KHS Green bikes are so ubiquitous in my neighborhood in fact, that I have made a game of snapping pictures of them. They are usually black, and are left parked overnight on the streets with abandon. Here is one locked up next to my Gazelle. And here's another. And another. A friend of mine has one. A neighbor has one. I've even seen two seemingly unrelated ones locked up to the same rack at the grocery store. The ones from a few years back are a bit rusty, sure. But they appear to be fully functional and well-used. 

KHS Green
It's been nearly 3 years since I rode a KHS Green, so I thought it would be useful to refresh my memory and see what I think of the bike now. After all, I've gained considerably more cycling experience and have tried many different bicycles in all price ranges.

I rode my own bike to Cambridge Bicycles, left it with them, and then took the Green around town on some of my typical urban routes. Clipping my pannier to the rear rack was easy, and I carried all my stuff just like when riding my own bike.

Test Riding a KHS Green
The bike I rode was quite small, because they only had the 14" size in stock, but it was ridable with the saddle all the way up. There was no toe overlap for me on the 14" frame - but it was very close and whether you experience it may depend on your shoe size and how you hold your foot on the pedal. My positioning on the bike was bolt-upright, with a short reach from handlebars to saddle - though of course on a larger frame it would be somewhat different. The seat tube angle felt fairly steep, with the sensation of the pedals being directly below the saddle. I started riding in the bike lane along the very busy Massachusetts Avenue in Cambridge, rode home to Somerville, circled around and returned via the MIT campus where I snapped these pictures. All in all it was about a 4 mile ride on busy roads and side streets.

The bike felt fairly easy to ride, with the 3-speed hub being more than sufficient for the urban environment. It does not have the luxurious ride quality of a Dutch bike, but it is not terrible over bumps either. It is not a fast bike, but fast enough for local commutes and errands. The brakes and gears worked without problems. Nothing rattled or came loose during my test ride. The bike rides as it looks: simply and with no frills.

KHS Green
The KHS Green is missing lights, but otherwise it is fully equipped for transportation cycling. While I cannot personally comment on its durability, the dozens of exemplars I have seen parked around Boston don't look too shabby and I have not heard any feedback about component failure tendencies. Having test ridden the bike 3 years after I last tried it, my impression has not changed much. It is not a gorgeous or an especially fast bike, but it is perfectly decent and functional. With a price tag in the mid-$300s, it is a great deal if you are in the market for a step-through city bike on a tiny budget. Many thanks to Cambridge Bicycle for the test ride!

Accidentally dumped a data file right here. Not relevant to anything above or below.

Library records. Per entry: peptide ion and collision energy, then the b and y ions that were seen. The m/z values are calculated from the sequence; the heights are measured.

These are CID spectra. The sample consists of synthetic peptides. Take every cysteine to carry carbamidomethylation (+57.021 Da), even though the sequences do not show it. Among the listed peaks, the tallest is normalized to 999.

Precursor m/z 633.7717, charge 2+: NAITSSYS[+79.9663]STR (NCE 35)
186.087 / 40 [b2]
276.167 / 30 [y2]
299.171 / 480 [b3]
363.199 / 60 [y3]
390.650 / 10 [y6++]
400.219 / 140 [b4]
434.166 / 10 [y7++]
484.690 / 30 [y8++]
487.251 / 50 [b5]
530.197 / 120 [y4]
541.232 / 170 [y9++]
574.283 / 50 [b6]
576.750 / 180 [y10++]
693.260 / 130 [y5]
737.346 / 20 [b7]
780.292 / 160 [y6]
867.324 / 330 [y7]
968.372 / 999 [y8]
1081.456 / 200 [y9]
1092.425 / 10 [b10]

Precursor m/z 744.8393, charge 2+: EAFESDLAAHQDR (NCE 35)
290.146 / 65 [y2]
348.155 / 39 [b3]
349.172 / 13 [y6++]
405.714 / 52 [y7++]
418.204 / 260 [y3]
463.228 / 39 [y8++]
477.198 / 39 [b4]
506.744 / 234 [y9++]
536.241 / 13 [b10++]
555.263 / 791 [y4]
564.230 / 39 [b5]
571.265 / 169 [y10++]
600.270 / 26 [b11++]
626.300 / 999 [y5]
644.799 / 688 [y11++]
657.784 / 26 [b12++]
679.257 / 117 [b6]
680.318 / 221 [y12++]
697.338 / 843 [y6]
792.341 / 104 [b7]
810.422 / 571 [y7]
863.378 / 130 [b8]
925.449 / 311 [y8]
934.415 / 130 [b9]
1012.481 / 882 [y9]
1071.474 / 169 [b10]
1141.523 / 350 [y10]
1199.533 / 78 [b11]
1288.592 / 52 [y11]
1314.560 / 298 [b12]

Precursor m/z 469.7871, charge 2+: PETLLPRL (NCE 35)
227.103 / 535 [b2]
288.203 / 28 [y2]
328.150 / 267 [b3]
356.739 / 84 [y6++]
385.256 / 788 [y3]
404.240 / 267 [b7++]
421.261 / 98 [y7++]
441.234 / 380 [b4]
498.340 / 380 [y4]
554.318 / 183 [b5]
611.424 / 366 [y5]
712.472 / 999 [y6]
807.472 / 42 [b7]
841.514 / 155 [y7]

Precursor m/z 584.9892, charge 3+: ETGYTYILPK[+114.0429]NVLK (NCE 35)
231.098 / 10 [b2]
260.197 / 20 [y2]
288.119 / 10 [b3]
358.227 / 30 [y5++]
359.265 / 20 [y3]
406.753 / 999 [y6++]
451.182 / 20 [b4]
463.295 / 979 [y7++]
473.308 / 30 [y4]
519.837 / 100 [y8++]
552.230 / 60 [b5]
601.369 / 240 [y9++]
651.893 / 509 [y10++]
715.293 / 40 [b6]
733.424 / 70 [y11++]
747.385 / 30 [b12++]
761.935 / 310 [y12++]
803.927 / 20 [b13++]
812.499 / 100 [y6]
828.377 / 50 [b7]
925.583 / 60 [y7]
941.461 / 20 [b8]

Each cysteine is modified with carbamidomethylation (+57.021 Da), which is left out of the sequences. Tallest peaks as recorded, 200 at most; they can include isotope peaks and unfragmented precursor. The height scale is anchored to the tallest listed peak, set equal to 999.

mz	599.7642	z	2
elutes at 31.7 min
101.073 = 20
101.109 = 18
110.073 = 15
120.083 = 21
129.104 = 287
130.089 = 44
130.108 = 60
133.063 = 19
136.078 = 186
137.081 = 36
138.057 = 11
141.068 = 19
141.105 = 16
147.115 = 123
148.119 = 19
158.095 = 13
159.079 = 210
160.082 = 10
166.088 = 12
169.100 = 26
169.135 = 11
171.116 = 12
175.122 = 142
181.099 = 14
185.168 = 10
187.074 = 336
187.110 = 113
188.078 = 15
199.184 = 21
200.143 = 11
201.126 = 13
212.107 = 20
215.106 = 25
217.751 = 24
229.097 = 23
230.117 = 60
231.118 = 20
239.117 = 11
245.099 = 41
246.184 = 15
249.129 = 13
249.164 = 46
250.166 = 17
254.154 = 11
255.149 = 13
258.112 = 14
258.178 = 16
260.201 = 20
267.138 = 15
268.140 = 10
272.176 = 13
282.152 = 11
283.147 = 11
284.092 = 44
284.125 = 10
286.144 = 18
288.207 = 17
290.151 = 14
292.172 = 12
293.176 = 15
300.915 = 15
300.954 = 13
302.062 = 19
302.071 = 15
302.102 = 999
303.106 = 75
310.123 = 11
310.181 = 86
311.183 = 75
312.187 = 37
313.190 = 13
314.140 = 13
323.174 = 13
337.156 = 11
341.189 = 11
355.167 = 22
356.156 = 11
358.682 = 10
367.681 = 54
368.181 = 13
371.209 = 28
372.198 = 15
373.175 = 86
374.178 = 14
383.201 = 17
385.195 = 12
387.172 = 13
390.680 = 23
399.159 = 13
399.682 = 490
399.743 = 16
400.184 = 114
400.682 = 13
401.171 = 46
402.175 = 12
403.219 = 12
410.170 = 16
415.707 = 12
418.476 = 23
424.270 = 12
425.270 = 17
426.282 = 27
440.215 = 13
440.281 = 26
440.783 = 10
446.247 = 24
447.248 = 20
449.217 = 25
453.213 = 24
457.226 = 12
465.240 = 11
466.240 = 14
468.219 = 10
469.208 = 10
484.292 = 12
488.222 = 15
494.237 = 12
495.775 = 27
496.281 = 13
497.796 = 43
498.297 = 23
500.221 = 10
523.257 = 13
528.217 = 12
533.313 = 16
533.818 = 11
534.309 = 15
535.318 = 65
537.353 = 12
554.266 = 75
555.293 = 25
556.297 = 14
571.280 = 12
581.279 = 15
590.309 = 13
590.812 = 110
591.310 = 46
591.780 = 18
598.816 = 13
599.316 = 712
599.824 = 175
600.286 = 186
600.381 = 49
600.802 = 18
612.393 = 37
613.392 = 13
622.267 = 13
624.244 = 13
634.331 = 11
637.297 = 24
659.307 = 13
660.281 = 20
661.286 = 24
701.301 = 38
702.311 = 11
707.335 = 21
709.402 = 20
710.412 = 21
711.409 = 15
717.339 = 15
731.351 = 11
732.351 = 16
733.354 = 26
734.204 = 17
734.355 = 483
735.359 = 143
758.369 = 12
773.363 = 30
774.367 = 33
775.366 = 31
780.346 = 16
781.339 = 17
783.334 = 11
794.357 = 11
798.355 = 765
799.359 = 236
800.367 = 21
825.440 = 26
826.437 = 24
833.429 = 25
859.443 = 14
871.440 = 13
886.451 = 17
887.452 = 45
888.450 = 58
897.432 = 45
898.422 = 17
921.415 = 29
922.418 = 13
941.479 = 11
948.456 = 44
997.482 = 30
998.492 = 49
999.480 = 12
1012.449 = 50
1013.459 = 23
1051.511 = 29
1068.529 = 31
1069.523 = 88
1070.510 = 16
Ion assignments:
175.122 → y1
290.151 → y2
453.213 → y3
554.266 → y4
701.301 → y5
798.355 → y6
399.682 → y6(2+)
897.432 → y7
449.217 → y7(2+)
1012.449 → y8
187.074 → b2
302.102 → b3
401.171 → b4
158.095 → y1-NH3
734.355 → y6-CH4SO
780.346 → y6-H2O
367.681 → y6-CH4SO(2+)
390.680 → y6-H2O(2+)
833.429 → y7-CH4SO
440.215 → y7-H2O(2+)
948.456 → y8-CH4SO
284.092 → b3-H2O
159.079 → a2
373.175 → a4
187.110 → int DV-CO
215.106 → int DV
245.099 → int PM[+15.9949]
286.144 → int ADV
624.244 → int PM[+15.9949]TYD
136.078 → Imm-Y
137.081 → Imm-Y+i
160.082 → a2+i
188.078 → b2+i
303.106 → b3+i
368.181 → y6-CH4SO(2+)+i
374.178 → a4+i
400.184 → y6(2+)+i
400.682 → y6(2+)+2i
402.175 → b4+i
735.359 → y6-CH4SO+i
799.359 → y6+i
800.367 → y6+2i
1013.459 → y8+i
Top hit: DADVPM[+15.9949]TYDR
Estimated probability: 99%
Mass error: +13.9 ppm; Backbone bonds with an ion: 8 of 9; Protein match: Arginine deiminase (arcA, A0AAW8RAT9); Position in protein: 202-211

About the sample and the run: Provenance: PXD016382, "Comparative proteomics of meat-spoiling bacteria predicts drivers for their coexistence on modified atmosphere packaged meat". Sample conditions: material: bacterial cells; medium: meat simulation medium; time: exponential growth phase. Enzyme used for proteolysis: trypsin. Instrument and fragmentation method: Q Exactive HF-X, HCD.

Sunday, February 26, 2012

Redefining Sunday Mornings

Ride Studio Cafe, Sunday Ride
Apologies for the over-abundance of road themed posts lately, but I need to write this down before the details fade, or before I get too embarrassed. This morning, instead of sleeping in like normal people I woke up at 7am to get ready for the Sunday Morning Ride at the Ride Studio Cafe. I have done their Women's Rides, but never the mixed gender Sunday rides. While some have tried to lure me to join, others warned that these rides are faster and more difficult than described. Especially after reading this, I was inclined to believe the latter and sensibly steered clear. So why now? Well, I need to train for the Hell's Gate Hundred and time is running out. And also these people convinced me that I could do it. With a straight face they said: "Oh you can definitely do it." And I believed them - figuring that since they were designated to lead the ride this weekend, they ought to know. 

So, could I do it? That really depends of your definition of that concept. I mean,  I finished the ride. I didn't crash. I didn't walk uphill. I didn't throw up or cry (though I came close). So in that sense I guess I did it. But it was such a humiliating struggle, that I can hardly think of it as an accomplishment. It was worse even than my first paceline ride last May, when I showed up on a touring bike and everybody else rode racing bikes. Only this time I did not have the "slow bike" excuse - it was all me. At least now I know where I stand.